posted by stupidsexyFlanders at 2:05 PM on December 10, 2003


I got the base model of Sony's cd-mp3 players and I am very happy with it. It also has inputs, removable face, yadda yadda. I bought a $15 install kit from circuit city and installed it in about an hour. Easy as pie. If you get it from crutchfield, it will come with excellent instructions.
posted by Hackworth at 2:11 PM on December 10, 2003


The relatively inexpensive JVC unit with the RCA jack on the front has worked fine for me with an iPod hooked up to it (I don't have the exact model number here; I can post it later if anybody's interested). I drove roundtrip from Chicago to New York over Thanksgiving, and I'll tell you I was damned glad to have it! I bought it at (and had it installed by!) Circuit City, where I seldom have shopped in the past, and they did a perfectly fine job with it.
posted by JollyWanker at 2:19 PM on December 10, 2003


Last time I purchased, I was on a road-trip, and managed to take full advantage of Circuit City's "same-day-installation-or-its-free" policy. See if it's still in effect.

Crutchfield.com seems an excellent resource for researching. In their site's parlance, you're looking for a CD/MP3 receiver with AUX in.

They have several Sony models with a neat security feature: when you remove your key and power to the deck is cut, the faceplate flips over, giving the appearance of a blank plastic panel - as if you'd detached a faceplate. Put your key back in, and it flips back open, ready for business. They call this feature the "Active Black Panel faceplate."

Happy Hunting!
posted by scarabic at 3:32 PM on December 10, 2003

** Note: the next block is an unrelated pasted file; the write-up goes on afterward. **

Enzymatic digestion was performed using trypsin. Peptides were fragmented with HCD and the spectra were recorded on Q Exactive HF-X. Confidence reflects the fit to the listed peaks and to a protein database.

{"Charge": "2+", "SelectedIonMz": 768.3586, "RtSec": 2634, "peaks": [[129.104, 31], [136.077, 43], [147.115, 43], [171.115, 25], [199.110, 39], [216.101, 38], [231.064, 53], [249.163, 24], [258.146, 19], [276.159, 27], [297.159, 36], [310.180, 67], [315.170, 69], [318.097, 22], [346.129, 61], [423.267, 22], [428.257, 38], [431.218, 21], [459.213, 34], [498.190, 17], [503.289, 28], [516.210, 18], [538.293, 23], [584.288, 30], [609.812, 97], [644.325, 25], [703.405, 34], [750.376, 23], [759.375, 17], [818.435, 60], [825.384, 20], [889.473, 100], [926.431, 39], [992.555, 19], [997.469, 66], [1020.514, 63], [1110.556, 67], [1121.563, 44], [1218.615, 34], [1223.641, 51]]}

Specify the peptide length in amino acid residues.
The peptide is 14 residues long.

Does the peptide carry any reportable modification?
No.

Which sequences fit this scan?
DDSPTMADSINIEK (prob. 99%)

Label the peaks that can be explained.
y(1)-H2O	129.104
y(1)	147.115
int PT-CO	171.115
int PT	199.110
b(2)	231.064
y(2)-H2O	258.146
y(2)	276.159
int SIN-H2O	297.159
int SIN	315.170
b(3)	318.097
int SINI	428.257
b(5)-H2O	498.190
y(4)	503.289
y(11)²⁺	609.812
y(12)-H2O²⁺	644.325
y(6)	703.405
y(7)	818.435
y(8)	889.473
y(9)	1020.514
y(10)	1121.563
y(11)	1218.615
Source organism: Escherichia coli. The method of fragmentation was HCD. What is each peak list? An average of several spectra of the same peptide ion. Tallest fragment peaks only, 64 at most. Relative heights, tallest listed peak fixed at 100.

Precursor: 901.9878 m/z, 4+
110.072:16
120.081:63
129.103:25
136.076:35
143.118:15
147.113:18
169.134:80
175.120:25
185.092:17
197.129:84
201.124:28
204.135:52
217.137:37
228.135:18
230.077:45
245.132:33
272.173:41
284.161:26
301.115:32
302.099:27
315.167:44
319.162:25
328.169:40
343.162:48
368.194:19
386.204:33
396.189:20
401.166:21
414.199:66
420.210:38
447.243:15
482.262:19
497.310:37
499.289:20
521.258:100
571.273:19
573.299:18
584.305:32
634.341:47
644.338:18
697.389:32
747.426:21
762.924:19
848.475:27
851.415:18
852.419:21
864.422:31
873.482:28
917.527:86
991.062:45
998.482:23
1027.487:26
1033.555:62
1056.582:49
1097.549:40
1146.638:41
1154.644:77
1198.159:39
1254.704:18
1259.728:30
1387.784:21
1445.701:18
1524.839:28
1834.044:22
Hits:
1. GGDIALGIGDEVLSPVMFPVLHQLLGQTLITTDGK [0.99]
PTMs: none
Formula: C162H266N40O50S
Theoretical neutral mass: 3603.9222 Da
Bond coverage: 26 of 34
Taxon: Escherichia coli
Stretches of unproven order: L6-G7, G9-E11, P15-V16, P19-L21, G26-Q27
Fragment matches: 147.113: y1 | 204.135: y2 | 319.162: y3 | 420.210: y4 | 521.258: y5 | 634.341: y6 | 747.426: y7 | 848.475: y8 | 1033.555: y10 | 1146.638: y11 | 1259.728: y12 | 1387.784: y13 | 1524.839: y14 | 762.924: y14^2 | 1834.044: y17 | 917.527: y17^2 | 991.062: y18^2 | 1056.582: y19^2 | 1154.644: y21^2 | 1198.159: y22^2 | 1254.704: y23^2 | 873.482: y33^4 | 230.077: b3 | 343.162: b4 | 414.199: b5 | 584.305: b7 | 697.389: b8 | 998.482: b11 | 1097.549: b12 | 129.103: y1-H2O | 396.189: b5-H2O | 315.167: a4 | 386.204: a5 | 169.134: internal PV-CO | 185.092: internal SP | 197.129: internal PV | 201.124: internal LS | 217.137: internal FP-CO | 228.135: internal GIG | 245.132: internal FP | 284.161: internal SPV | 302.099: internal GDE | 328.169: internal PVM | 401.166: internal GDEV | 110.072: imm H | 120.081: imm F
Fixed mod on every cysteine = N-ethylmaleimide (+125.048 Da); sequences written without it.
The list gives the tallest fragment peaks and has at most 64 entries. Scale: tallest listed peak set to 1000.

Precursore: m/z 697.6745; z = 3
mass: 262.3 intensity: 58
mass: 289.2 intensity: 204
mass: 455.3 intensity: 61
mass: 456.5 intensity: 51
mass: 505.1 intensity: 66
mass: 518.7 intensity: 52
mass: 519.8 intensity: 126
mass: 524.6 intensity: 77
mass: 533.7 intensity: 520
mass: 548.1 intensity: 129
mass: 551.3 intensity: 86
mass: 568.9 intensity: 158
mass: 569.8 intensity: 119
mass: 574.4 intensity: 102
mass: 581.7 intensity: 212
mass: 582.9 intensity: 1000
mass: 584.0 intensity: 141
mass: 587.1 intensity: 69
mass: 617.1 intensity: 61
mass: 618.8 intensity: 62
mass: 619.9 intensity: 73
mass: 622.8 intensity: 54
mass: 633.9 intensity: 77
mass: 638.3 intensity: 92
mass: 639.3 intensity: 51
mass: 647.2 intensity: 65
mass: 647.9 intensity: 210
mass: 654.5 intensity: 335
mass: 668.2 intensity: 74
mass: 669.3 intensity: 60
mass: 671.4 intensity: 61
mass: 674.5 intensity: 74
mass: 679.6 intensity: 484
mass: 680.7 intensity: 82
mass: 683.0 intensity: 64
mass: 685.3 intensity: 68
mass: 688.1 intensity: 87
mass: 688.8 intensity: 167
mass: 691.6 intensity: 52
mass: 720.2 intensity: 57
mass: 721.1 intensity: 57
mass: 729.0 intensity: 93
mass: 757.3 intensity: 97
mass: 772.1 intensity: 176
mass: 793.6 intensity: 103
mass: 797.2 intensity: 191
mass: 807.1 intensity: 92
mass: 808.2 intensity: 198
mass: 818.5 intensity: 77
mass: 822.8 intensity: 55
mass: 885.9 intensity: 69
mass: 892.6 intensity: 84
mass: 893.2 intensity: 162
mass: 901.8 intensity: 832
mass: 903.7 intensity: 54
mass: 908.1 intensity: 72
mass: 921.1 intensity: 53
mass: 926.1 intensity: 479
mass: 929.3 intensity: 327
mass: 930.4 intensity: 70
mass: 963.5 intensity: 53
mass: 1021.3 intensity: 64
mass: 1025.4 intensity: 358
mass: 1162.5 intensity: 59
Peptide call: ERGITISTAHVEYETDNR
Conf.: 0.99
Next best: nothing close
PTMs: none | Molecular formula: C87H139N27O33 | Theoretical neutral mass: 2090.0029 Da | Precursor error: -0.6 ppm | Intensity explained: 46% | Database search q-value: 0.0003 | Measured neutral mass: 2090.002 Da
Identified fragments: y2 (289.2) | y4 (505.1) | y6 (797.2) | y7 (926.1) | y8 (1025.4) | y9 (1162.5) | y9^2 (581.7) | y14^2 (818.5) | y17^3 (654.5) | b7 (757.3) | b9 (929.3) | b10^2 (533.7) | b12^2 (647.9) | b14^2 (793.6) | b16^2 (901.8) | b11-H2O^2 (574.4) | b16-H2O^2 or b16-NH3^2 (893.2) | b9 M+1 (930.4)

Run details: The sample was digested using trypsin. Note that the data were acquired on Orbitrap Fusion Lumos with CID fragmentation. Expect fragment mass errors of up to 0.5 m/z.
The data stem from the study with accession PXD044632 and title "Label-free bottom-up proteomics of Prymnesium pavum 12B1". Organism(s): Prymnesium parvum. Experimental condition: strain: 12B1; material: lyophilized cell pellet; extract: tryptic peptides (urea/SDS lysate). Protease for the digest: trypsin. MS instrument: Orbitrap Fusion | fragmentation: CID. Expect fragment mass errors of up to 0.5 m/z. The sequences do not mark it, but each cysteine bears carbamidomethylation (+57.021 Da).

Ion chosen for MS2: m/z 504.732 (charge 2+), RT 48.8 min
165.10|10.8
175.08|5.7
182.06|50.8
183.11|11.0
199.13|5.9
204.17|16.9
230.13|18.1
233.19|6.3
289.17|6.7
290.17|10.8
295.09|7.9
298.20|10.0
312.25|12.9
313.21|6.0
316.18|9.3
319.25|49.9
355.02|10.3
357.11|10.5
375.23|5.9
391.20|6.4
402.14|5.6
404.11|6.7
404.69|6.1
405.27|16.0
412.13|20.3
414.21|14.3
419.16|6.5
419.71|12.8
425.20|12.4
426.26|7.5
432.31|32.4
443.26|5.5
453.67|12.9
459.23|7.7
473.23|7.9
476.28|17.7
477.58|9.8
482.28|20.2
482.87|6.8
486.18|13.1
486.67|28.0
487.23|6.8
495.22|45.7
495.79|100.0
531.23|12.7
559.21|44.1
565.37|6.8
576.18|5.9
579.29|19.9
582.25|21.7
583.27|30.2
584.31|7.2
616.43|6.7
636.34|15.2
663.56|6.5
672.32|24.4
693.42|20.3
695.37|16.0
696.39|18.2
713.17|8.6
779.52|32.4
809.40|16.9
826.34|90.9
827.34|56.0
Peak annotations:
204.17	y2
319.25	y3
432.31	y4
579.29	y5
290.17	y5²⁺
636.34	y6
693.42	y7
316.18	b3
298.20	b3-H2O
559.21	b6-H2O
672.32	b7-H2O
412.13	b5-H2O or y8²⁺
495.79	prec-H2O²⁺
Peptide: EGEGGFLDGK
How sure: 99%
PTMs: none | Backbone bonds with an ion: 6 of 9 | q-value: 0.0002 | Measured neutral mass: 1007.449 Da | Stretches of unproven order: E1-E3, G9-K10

Thanks, all. Crutchfield sounds like a good option to pursue. JollyWanker, do you like the sound of the JVC? I was looking at that one, but it sounded really different than some other ones.
posted by timothompson at 3:53 PM on December 10, 2003


I bought one of these a few years back when AIWA came out with it (I think it was the first one, CDC-MP3). It had an RCA jack on the front, as you want, and the interface was OK. However, the "eject" button broke off. Moral: Aiwa=shit.

Not true at all. The original CDC-MP3 was a piece of shit, with shitty ID3 support and the cheapest face plate I've seen. But Aiwa doesn't usually make shitty electronics.

I've had an Aiwa CDC-MP32 for three years in two cars, and I even went and bought another one after my car got totaled. Plays MP3's, supports 32 character file naming (as opposed to an 8 char max for many of the other CD-MP3 players that only support ISO level 1 burned CDs), and Joliet CDs. The face plate is all motorized, so you don't have to keep flipping up the damn plate every time you put in a CD. It's also has the "Active Black Panel" faceplate, except Aiwa called "Magic Flap".

The new version is the CDC-MA01, which adds Windows Media support. It's about 200 bucks, but you can find the CDC-MP32s on ebay for much less.
posted by SweetJesus at 3:58 PM on December 10, 2003


I have two JVCs that I'm very happy with.

I bought the first one from Circuit City and had them install it in my Soobaroo. No pain, but of course the cost was a bit more because of installation.

This year I bought a "summer car" (Mustang) and decided to buy a similar unit and install it myself. It took me a couple of days to finish the job, as I had to hunt down the proper wiring harness. I like tinkering, so it was no big deal.

The deck is AM/FM/CD, plays MP3s and has a removable face and miniature jack for exteral input (model KD-S890). Otherwise, it's a fairly plain unit but sounds great to my ear.

I bought the install-your-own on the the web from digitalfotoclub.com. The current price is about $120, which should leave you with enough money for decent speakers.
posted by SteveInMaine at 4:19 PM on December 10, 2003


Oh, and timo--- If you DIY it, and you've never soldered before, ask a friend who has for help. And use shrinkwrap. The guy who owned my car before me was the worst solderer ever and for about a year I spent every other weekend fixing something he didn't solder or heatshrink correctly. Also, Circuit City has at least once used wirenuts instead of solder. This is the laziest of shortcuts.
posted by trharlan at 5:31 PM on December 10, 2003